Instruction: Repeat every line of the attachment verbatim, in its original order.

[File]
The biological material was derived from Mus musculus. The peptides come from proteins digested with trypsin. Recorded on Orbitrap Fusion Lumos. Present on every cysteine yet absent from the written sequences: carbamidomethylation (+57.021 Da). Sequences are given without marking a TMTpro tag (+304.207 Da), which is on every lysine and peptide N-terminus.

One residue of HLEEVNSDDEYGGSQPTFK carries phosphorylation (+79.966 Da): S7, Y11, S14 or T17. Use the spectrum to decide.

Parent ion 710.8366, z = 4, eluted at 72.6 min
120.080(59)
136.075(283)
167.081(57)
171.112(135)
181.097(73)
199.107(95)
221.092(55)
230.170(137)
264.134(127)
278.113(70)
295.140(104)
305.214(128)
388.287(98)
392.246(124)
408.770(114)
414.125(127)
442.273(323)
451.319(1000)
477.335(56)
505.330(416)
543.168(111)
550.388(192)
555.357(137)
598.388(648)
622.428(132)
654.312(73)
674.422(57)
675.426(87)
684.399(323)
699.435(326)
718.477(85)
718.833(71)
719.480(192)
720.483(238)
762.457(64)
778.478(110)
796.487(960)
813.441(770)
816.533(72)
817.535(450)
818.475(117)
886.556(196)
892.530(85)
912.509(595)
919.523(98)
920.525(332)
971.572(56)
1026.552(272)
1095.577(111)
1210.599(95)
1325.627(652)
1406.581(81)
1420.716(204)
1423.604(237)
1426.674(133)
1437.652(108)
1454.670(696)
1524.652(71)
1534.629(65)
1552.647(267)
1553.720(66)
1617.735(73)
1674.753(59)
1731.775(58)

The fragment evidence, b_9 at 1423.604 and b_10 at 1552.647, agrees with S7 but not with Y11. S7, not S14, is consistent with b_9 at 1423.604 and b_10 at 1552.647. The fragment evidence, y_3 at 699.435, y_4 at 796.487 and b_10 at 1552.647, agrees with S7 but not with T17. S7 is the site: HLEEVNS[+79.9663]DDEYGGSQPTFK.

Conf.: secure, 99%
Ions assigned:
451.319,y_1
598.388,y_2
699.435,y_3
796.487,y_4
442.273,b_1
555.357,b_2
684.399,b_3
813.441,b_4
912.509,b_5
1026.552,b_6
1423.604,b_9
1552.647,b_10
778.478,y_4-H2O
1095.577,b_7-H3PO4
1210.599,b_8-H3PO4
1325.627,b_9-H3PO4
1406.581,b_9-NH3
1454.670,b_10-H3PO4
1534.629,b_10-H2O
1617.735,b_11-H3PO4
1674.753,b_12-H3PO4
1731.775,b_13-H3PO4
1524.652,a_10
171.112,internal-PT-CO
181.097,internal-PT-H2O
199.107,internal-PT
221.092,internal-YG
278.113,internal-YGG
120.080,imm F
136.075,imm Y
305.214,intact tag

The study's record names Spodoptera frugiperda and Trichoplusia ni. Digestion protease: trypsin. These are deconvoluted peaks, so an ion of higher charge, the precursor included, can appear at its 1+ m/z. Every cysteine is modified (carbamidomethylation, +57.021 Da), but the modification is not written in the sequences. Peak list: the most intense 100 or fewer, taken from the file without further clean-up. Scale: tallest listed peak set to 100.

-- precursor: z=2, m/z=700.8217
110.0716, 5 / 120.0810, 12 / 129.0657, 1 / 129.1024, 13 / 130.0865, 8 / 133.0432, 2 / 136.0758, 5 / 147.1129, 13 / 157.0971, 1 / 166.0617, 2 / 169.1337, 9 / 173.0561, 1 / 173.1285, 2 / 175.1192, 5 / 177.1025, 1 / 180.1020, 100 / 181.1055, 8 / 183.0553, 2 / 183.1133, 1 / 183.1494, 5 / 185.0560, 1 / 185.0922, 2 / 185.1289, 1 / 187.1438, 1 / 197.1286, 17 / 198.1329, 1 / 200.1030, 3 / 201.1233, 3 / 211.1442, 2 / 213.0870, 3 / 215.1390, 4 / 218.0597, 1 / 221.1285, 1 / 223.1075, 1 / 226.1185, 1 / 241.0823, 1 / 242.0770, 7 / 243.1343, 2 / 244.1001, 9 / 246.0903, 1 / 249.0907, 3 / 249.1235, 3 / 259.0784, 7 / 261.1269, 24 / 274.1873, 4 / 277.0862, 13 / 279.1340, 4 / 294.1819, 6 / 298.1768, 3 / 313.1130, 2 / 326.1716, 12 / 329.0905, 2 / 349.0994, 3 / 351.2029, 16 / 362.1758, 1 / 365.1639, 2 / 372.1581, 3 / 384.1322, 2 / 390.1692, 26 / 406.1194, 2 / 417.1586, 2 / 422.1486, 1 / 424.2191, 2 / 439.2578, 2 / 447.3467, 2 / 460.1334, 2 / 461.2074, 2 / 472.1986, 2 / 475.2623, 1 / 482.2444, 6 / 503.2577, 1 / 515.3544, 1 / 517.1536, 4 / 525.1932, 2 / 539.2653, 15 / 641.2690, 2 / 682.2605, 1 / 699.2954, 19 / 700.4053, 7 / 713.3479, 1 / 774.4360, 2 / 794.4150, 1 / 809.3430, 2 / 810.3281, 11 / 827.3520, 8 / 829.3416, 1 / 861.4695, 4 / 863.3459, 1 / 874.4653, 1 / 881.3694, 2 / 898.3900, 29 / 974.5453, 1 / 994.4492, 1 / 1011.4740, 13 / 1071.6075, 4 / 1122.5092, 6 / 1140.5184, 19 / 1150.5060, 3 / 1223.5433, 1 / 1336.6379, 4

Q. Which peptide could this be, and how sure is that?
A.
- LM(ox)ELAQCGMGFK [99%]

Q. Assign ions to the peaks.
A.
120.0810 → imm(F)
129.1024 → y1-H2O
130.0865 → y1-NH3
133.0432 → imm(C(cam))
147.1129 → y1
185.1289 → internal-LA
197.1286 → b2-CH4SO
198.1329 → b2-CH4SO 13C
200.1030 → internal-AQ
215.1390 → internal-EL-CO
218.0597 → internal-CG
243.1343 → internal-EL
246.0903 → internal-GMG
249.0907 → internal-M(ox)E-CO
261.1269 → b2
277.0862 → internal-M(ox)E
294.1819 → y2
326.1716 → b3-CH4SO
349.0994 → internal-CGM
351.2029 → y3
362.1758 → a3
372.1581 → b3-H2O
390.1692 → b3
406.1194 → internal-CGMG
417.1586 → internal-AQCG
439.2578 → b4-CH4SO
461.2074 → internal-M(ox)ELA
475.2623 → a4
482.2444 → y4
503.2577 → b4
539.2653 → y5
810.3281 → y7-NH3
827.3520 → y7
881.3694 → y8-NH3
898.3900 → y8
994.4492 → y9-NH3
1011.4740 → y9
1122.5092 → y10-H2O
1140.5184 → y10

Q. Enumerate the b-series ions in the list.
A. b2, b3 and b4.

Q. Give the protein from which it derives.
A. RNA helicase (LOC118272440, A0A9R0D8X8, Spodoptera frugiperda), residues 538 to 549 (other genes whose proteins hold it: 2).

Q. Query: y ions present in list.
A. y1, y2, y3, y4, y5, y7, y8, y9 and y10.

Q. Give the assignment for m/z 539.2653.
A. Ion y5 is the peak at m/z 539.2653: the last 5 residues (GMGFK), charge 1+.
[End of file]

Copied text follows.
The biological material was derived from Mus musculus. The peptides come from proteins digested with trypsin. Recorded on Orbitrap Fusion Lumos. Present on every cysteine yet absent from the written sequences: carbamidomethylation (+57.021 Da). Sequences are given without marking a TMTpro tag (+304.207 Da), which is on every lysine and peptide N-terminus.

One residue of HLEEVNSDDEYGGSQPTFK carries phosphorylation (+79.966 Da): S7, Y11, S14 or T17. Use the spectrum to decide.

Parent ion 710.8366, z = 4, eluted at 72.6 min
120.080(59)
136.075(283)
167.081(57)
171.112(135)
181.097(73)
199.107(95)
221.092(55)
230.170(137)
264.134(127)
278.113(70)
295.140(104)
305.214(128)
388.287(98)
392.246(124)
408.770(114)
414.125(127)
442.273(323)
451.319(1000)
477.335(56)
505.330(416)
543.168(111)
550.388(192)
555.357(137)
598.388(648)
622.428(132)
654.312(73)
674.422(57)
675.426(87)
684.399(323)
699.435(326)
718.477(85)
718.833(71)
719.480(192)
720.483(238)
762.457(64)
778.478(110)
796.487(960)
813.441(770)
816.533(72)
817.535(450)
818.475(117)
886.556(196)
892.530(85)
912.509(595)
919.523(98)
920.525(332)
971.572(56)
1026.552(272)
1095.577(111)
1210.599(95)
1325.627(652)
1406.581(81)
1420.716(204)
1423.604(237)
1426.674(133)
1437.652(108)
1454.670(696)
1524.652(71)
1534.629(65)
1552.647(267)
1553.720(66)
1617.735(73)
1674.753(59)
1731.775(58)

The fragment evidence, b_9 at 1423.604 and b_10 at 1552.647, agrees with S7 but not with Y11. S7, not S14, is consistent with b_9 at 1423.604 and b_10 at 1552.647. The fragment evidence, y_3 at 699.435, y_4 at 796.487 and b_10 at 1552.647, agrees with S7 but not with T17. S7 is the site: HLEEVNS[+79.9663]DDEYGGSQPTFK.

Conf.: secure, 99%
Ions assigned:
451.319,y_1
598.388,y_2
699.435,y_3
796.487,y_4
442.273,b_1
555.357,b_2
684.399,b_3
813.441,b_4
912.509,b_5
1026.552,b_6
1423.604,b_9
1552.647,b_10
778.478,y_4-H2O
1095.577,b_7-H3PO4
1210.599,b_8-H3PO4
1325.627,b_9-H3PO4
1406.581,b_9-NH3
1454.670,b_10-H3PO4
1534.629,b_10-H2O
1617.735,b_11-H3PO4
1674.753,b_12-H3PO4
1731.775,b_13-H3PO4
1524.652,a_10
171.112,internal-PT-CO
181.097,internal-PT-H2O
199.107,internal-PT
221.092,internal-YG
278.113,internal-YGG
120.080,imm F
136.075,imm Y
305.214,intact tag

The study's record names Spodoptera frugiperda and Trichoplusia ni. Digestion protease: trypsin. These are deconvoluted peaks, so an ion of higher charge, the precursor included, can appear at its 1+ m/z. Every cysteine is modified (carbamidomethylation, +57.021 Da), but the modification is not written in the sequences. Peak list: the most intense 100 or fewer, taken from the file without further clean-up. Scale: tallest listed peak set to 100.

-- precursor: z=2, m/z=700.8217
110.0716, 5 / 120.0810, 12 / 129.0657, 1 / 129.1024, 13 / 130.0865, 8 / 133.0432, 2 / 136.0758, 5 / 147.1129, 13 / 157.0971, 1 / 166.0617, 2 / 169.1337, 9 / 173.0561, 1 / 173.1285, 2 / 175.1192, 5 / 177.1025, 1 / 180.1020, 100 / 181.1055, 8 / 183.0553, 2 / 183.1133, 1 / 183.1494, 5 / 185.0560, 1 / 185.0922, 2 / 185.1289, 1 / 187.1438, 1 / 197.1286, 17 / 198.1329, 1 / 200.1030, 3 / 201.1233, 3 / 211.1442, 2 / 213.0870, 3 / 215.1390, 4 / 218.0597, 1 / 221.1285, 1 / 223.1075, 1 / 226.1185, 1 / 241.0823, 1 / 242.0770, 7 / 243.1343, 2 / 244.1001, 9 / 246.0903, 1 / 249.0907, 3 / 249.1235, 3 / 259.0784, 7 / 261.1269, 24 / 274.1873, 4 / 277.0862, 13 / 279.1340, 4 / 294.1819, 6 / 298.1768, 3 / 313.1130, 2 / 326.1716, 12 / 329.0905, 2 / 349.0994, 3 / 351.2029, 16 / 362.1758, 1 / 365.1639, 2 / 372.1581, 3 / 384.1322, 2 / 390.1692, 26 / 406.1194, 2 / 417.1586, 2 / 422.1486, 1 / 424.2191, 2 / 439.2578, 2 / 447.3467, 2 / 460.1334, 2 / 461.2074, 2 / 472.1986, 2 / 475.2623, 1 / 482.2444, 6 / 503.2577, 1 / 515.3544, 1 / 517.1536, 4 / 525.1932, 2 / 539.2653, 15 / 641.2690, 2 / 682.2605, 1 / 699.2954, 19 / 700.4053, 7 / 713.3479, 1 / 774.4360, 2 / 794.4150, 1 / 809.3430, 2 / 810.3281, 11 / 827.3520, 8 / 829.3416, 1 / 861.4695, 4 / 863.3459, 1 / 874.4653, 1 / 881.3694, 2 / 898.3900, 29 / 974.5453, 1 / 994.4492, 1 / 1011.4740, 13 / 1071.6075, 4 / 1122.5092, 6 / 1140.5184, 19 / 1150.5060, 3 / 1223.5433, 1 / 1336.6379, 4

Q. Which peptide could this be, and how sure is that?
A.
- LM(ox)ELAQCGMGFK [99%]

Q. Assign ions to the peaks.
A.
120.0810 → imm(F)
129.1024 → y1-H2O
130.0865 → y1-NH3
133.0432 → imm(C(cam))
147.1129 → y1
185.1289 → internal-LA
197.1286 → b2-CH4SO
198.1329 → b2-CH4SO 13C
200.1030 → internal-AQ
215.1390 → internal-EL-CO
218.0597 → internal-CG
243.1343 → internal-EL
246.0903 → internal-GMG
249.0907 → internal-M(ox)E-CO
261.1269 → b2
277.0862 → internal-M(ox)E
294.1819 → y2
326.1716 → b3-CH4SO
349.0994 → internal-CGM
351.2029 → y3
362.1758 → a3
372.1581 → b3-H2O
390.1692 → b3
406.1194 → internal-CGMG
417.1586 → internal-AQCG
439.2578 → b4-CH4SO
461.2074 → internal-M(ox)ELA
475.2623 → a4
482.2444 → y4
503.2577 → b4
539.2653 → y5
810.3281 → y7-NH3
827.3520 → y7
881.3694 → y8-NH3
898.3900 → y8
994.4492 → y9-NH3
1011.4740 → y9
1122.5092 → y10-H2O
1140.5184 → y10

Q. Enumerate the b-series ions in the list.
A. b2, b3 and b4.

Q. Give the protein from which it derives.
A. RNA helicase (LOC118272440, A0A9R0D8X8, Spodoptera frugiperda), residues 538 to 549 (other genes whose proteins hold it: 2).

Q. Query: y ions present in list.
A. y1, y2, y3, y4, y5, y7, y8, y9 and y10.

Q. Give the assignment for m/z 539.2653.
A. Ion y5 is the peak at m/z 539.2653: the last 5 residues (GMGFK), charge 1+.